This is mostly a knitting blog. Sometimes pictures of things I've made, sometimes not. I'm a guy who knits, I usually attend a men's stitch 'n' bitch on Monday nights, and I prefer natural fibres to artificial ones. I have a love-hate relationship with bamboo yarns: I love what they can do and how they look, I hate how they are made. I've been knitting since about 2003, though I really didn't get into it until 2005, while convelescing with a broken leg. I must have discovered something good, 'cause I'm still knitting years later.

Monday, January 31, 2011

Things Undone

Near the end of last semester I said I was going to catalogue my yarn (note to self: take pictures of the nine big bins of yarn holding stash), and I said I was going to get all my unfinished projects together to figure out what to knit next, and to move some of them from WIPs to FOs (note to self: take pictures of unfinshed projects).

Um, yeah. Well, I didn't get any of that done. Nope, none of it. My yarn lies in its bins, uncatalogued. I mean, I know what I have. Sort of. There's lots of worsted weight yarn for hats. In lots of really cool colours. I just don't how much. Or which colours. And there are skeins and skeins of particular yarns in bags (mostly from Webs) that are going to become sweaters someday. In fact, there are actual patterns in some of those bags of yarn. Then there is the bin that is full of yarn that I bought on my trip to Seattle in 2007. Some of it is one-of-a-kind-souvenier yarn. You know, one skein of hand-spun hand-dyed yarn that isn't enough to really do anything with (note to self: there are 2 skeins of self-striping yarn that could be knit together álà the Noro scarf I made for HM), or the skeins of wool I got on Orcas Island from the lady at the sheep farm (she even pointed out some of the sheep that were shorn for that particular batch of yarn). Then there's all the sock yarn. I, um, don't know how to make socks. But I've got some really cool sock yarn that would make awesome socks, if only I knew how.

I've been really good about not buying (too much) yarn. I'm only picking things up for specific projects if I don't have what I need in my stash (note of pride: the yarn for the Tychus hat was in my stash!). But gone are the days when I'd stop off in the yarn store on my way home and drop $150 to $200 on yarn that was pretty, and soft, and called out to me, "Buy me!" but with which I have no idea what I'll make. I'm on a yarn diet, and am only nibbling where once I gourmandised.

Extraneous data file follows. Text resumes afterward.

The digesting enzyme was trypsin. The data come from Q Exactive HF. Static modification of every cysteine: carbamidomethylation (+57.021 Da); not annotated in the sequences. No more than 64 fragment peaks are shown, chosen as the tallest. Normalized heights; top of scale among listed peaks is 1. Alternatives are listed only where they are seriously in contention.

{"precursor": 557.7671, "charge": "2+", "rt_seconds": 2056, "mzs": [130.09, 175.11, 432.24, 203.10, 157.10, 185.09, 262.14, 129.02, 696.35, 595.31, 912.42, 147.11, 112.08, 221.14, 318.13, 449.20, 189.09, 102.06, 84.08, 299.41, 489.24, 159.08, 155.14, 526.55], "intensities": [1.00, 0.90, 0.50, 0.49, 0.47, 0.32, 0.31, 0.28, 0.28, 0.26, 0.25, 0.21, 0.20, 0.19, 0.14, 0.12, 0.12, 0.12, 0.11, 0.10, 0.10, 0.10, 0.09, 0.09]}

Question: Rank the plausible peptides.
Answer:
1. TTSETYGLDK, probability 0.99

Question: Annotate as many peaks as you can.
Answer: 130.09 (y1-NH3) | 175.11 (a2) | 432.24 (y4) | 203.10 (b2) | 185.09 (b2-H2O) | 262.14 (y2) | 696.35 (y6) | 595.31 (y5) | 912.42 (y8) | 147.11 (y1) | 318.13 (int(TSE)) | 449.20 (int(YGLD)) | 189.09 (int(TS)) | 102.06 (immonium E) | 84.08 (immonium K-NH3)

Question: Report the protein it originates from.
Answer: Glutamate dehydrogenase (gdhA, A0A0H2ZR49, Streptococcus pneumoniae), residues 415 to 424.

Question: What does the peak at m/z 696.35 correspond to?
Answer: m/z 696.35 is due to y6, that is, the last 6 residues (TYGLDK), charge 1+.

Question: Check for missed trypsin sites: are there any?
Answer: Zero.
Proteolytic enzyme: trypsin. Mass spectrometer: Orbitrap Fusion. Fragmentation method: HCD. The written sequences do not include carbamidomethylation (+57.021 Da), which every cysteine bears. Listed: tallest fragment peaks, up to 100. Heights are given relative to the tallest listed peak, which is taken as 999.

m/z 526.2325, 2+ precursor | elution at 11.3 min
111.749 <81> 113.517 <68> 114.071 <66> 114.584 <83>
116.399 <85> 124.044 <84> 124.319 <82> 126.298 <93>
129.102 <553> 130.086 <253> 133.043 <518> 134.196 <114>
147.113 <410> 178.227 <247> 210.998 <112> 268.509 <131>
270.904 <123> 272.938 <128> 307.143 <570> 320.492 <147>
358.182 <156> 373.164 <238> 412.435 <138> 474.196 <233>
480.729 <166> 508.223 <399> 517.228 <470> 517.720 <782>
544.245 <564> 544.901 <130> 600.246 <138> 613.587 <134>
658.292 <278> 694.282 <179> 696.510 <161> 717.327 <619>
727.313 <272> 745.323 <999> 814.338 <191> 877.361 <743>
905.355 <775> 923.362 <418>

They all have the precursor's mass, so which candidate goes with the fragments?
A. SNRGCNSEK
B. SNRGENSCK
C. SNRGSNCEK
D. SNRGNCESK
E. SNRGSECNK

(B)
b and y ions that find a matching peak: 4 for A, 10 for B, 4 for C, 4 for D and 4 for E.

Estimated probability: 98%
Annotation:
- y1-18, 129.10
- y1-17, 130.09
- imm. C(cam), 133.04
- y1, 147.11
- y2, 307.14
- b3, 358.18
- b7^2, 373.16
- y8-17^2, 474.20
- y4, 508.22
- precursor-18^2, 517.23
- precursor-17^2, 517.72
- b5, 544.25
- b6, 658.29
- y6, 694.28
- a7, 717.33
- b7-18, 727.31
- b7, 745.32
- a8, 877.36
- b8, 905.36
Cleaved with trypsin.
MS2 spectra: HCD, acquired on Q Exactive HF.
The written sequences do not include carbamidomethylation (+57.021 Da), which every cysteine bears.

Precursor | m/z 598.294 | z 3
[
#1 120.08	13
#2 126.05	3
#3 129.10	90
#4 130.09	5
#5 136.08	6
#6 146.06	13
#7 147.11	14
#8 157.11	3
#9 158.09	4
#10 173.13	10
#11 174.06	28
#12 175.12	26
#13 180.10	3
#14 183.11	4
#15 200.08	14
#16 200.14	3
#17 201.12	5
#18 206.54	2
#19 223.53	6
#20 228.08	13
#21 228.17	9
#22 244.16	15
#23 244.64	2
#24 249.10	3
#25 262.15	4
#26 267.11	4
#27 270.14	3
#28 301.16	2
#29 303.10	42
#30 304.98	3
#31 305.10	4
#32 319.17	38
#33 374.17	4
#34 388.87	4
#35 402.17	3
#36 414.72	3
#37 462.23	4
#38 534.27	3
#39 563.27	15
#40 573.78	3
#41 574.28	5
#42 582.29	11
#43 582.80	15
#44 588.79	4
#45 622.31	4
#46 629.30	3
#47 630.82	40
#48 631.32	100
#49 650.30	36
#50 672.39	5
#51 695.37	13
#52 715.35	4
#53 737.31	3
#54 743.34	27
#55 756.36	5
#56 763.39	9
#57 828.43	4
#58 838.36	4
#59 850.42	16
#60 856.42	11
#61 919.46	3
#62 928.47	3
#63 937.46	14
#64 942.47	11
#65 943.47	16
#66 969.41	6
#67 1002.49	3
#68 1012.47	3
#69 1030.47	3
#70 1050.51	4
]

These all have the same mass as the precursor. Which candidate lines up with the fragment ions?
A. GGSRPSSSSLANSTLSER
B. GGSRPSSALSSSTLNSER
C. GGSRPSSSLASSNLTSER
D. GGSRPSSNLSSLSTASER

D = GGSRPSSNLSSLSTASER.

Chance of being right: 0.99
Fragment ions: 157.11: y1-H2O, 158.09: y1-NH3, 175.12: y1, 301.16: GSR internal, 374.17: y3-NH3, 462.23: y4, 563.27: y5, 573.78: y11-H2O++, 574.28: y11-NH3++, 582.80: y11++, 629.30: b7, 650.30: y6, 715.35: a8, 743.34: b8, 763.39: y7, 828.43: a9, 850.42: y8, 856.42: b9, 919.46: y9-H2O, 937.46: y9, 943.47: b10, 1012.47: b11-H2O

But be that as it all may, my yarn still lies uncatalouged and unknown, but not unwanted or unloved. Languishing in big Rubbermaid bins. Spring break is only five weeks away. Maybe I can get some of the cataloguing done then.
There: something to look forward to.

Saturday, January 29, 2011

Tychus Hat

My friend Harry suggested I make a Tychus hat (I keep wanting to type tuchus), a hat which is done flat. I'm not much on flat hats, since I dislike sewing the seams when one is done. Hats in the round are much better that way. But I saw the pattern and it looked intriguing, so I dug through my monumental stash (which I neither organised or catalogued over winter break--what? did you really think I would?) and found some black and some undyed worsted weight alpaca. The hat is in process now, and while not difficult, is challenging enough to keep me on my toes. I've already had to tink back several rows to correct an error. Yeah, I'm a process knitter, my dirty little secret.

Here are some views of the hat in progress.

This is the first half of one of the really cool V-patterns that create the hat. I've never knit short rows before.
This is the first iteration of the pattern, repeated five times, completed. Yeah, there's a tiny mistake, which I didn't see until I was much further along. I'm going to leave it, and call it a design feature.

The pattern can be found here:

Thursday, January 27, 2011

Noro Scarf: Tah-Dah!

I finished Heather's Noro scarf yesterday. It came out quite well, if I do say so myself. It's about 6.5 feet long, and about six inches wide. For all my complaining about Noro (especially the fact that they tie one colour to the end of another, and do so often), it came out looking quite good. I think if I do this again, I'll use two Colour As, one Colour B, and one Colour C, instead of two As and two Bs. that will give it a bit more variety. I must admit, though, while I was knitting the last few inches, I kept thinking, "when will this be done? when will this be done?" Long scarves do that to me. I want to finish them NOW, and the balls of yarn just keep sitting there, never getting any smaller. But eventually, I ran out of yarn and had to bind off. This is the result.

Wednesday, January 26, 2011

Fleur-de-Lys Hat